Polio makes a comeback in Ukraine as war halts vaccination campaign

In the fog of the war in Ukraine, it’s easy to forget a smaller, but still deeply poignant tragedy that happened months before the fighting started, on October 6, 2021. That day, a 17-month-old girl in the Rivne region of the western part of the country was stricken with paralytic polio — 19 years after the European region as a whole was declared polio-free. A second case of the disease appeared on December 24 in the Zakarpattya region of the south. And in those same months, 20 other children tested positive for the polio virus, albeit with subclinical, non-paralytic cases of the disease.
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In polio, 22 cases count as a crisis. The disease can spread explosively and exponentially, with an average of 200 silent carriers for each paralyzed case. That’s a lot of potential vectors that could potentially spread a lot of viruses to a lot of other people. And Ukraine – at least Ukraine as it was before the war started – did not stand still.

On October 9, the Ministry of Health declared a “regional-scale biological emergency” and implemented a plan in conjunction with the World Health Organization (WHO) to begin vaccinating 140,000 children in Rivne and Zakarpattya, ages six months to six. year. The vaccination campaign started on February 1, 2022; just over three weeks later, it ground to a halt as the Russian invasion scattered the population and made it impossible for health workers to safely enter the field to deliver the shots. Russian troops also damaged or destroyed 34 hospitals, the Ukrainian government said on Monday:

“We hoped to get this outbreak under control,” said Dr Gabriele Fontana, a regional health adviser at UNICEF, who worked with WHO to distribute the injections and provide the cold chain that keeps the vaccines from spoiling. “I think we’ve reached about 40,000 of the kids that we’d hoped for, but then we’re left with 100,000 that we haven’t reached.”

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Tragically, before the war, Ukraine was in the midst of a major transformation of its health care system, said Judyth Twigg, a professor at Virginia Commonwealth University who specializes in global health, especially in Russia, Ukraine and other parts of the former Soviet Union.

In 2016 — the last time polio cases were discovered in Ukraine — Twigg described Ukraine’s failure to modernize its health care system after the fall of the Soviet Union as a major cause of the polio resurgence. Widespread corruption drove up the price of medical care and the cost of vaccines, exacerbated by inadequate state funding for vaccine purchases and neglect of the health care system. “Ukraine still suffers so much from that Soviet legacy of a health system riddled with corruption,” Twigg says. “Money that should have gone straight to patient care has been diverted into the pockets of corrupt health administrators and politicians.” Meanwhile, disinformation about vaccines — some of which can be traced back to Russia — fueled widespread vaccine hesitancy.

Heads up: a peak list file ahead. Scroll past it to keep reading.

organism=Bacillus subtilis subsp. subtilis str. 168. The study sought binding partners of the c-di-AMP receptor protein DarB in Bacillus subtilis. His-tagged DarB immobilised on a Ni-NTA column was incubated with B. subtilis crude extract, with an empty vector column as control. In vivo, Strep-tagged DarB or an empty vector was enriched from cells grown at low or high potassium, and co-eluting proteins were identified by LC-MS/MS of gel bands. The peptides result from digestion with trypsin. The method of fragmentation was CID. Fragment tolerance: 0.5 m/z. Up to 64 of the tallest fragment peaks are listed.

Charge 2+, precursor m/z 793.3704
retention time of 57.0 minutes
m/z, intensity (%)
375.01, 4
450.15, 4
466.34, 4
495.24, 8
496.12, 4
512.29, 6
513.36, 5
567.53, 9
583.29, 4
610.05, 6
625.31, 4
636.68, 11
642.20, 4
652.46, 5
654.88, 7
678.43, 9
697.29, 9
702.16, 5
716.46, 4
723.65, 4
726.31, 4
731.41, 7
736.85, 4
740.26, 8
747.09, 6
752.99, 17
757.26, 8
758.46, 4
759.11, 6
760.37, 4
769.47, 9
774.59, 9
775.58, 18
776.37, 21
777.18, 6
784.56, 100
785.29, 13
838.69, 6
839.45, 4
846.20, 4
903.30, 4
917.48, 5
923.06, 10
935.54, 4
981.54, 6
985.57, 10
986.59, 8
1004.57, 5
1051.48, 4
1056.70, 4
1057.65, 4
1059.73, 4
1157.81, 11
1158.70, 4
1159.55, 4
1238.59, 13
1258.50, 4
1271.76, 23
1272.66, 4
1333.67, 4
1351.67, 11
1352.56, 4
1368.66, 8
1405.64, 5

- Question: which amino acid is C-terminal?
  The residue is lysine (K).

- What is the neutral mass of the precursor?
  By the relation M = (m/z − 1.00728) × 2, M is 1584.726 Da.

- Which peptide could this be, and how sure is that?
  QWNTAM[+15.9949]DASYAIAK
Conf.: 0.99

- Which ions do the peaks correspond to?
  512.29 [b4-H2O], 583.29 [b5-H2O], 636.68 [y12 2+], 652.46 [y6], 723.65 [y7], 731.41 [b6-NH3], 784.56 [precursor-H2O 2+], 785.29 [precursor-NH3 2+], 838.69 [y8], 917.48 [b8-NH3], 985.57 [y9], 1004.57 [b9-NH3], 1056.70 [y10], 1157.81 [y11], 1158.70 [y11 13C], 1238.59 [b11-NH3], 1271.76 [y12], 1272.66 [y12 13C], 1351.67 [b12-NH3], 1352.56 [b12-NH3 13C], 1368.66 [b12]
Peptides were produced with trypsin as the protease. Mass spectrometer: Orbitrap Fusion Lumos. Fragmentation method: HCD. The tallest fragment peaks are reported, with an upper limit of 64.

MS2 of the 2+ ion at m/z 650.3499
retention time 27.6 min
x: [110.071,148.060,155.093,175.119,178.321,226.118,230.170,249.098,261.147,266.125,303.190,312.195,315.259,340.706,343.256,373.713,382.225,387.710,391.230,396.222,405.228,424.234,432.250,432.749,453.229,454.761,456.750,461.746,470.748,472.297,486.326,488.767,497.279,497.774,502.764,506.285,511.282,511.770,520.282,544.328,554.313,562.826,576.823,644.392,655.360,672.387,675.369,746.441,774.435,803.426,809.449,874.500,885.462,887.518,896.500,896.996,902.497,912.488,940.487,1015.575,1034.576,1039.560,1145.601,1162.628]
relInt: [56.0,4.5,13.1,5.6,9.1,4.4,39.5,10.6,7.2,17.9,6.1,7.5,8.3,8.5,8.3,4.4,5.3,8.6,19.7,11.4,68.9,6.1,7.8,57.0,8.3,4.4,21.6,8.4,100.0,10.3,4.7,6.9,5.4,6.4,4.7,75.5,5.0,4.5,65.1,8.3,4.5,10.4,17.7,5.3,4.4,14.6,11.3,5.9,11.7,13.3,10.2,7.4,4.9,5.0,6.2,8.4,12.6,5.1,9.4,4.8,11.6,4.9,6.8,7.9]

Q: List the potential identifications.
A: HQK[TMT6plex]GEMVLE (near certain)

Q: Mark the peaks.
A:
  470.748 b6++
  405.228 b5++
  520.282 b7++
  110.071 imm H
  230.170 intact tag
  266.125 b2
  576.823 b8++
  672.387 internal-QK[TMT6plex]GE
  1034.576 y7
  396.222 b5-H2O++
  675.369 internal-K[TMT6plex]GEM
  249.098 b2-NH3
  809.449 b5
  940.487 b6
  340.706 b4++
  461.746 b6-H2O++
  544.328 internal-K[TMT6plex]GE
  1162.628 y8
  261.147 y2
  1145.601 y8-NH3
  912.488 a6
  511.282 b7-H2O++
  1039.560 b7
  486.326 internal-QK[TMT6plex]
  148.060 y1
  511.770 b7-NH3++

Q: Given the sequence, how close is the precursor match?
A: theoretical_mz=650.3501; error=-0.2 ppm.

That started to change from 2016 to 2019, during which time an American-born radiologist, Dr. Ulana Suprun, the acting health minister, says Twigg. She led the country through a series of reforms and created a new institution to transparently implement Ukrainian health contracts; relying on international agencies for drug procurement; and shifting patient care from hospitals to primary care offices. Suprun tells TIME that the changes in primary care were an important part of making parents more familiar with vaccination. “For the first time, Ukrainians could choose a GP they trust. It helped build a better understanding between doctors and patients, and doctors were able to convince more parents to vaccinate their children,” she says.

In the wake of the 2015 polio outbreak, Ukraine also took aggressive measures to control the disease, Twigg said. “Both the Ukrainian health authorities and the international community stepped up an intensive vaccination campaign that has come a long way in addressing the lack of knowledge. [and] vaccine hesitancy – dealing with a lot of misinformation about vaccines that prevented parents from vaccinating their children.” WHO data shows that these efforts have paid off: while only 59% of young children, the target population for the vaccine, were vaccinated against polio in 2015, that number had risen to 83% by 2019.

The war with Russia could potentially reverse many of these gains, already threatened by the rise of COVID-19. According to the National Center of Public Health of Ukraine, as of October 2021, only 53% of annuals had been vaccinated against polio in Ukraine, suggesting that the pandemic has slowed vaccination efforts against polio. Now, Suprun says, there are even more “setbacks to the health care system” [that] are directly related to the destruction of facilities, the lack of medical professionals as many have joined the territorial defense or military, and the difficulty in supplying pharmacies and hospitals due to constant rocket and other attacks by the Russian military. ” Furthermore, the displacement of civilians during the war, says Suprun, will make the delivery and administration of vaccines more difficult.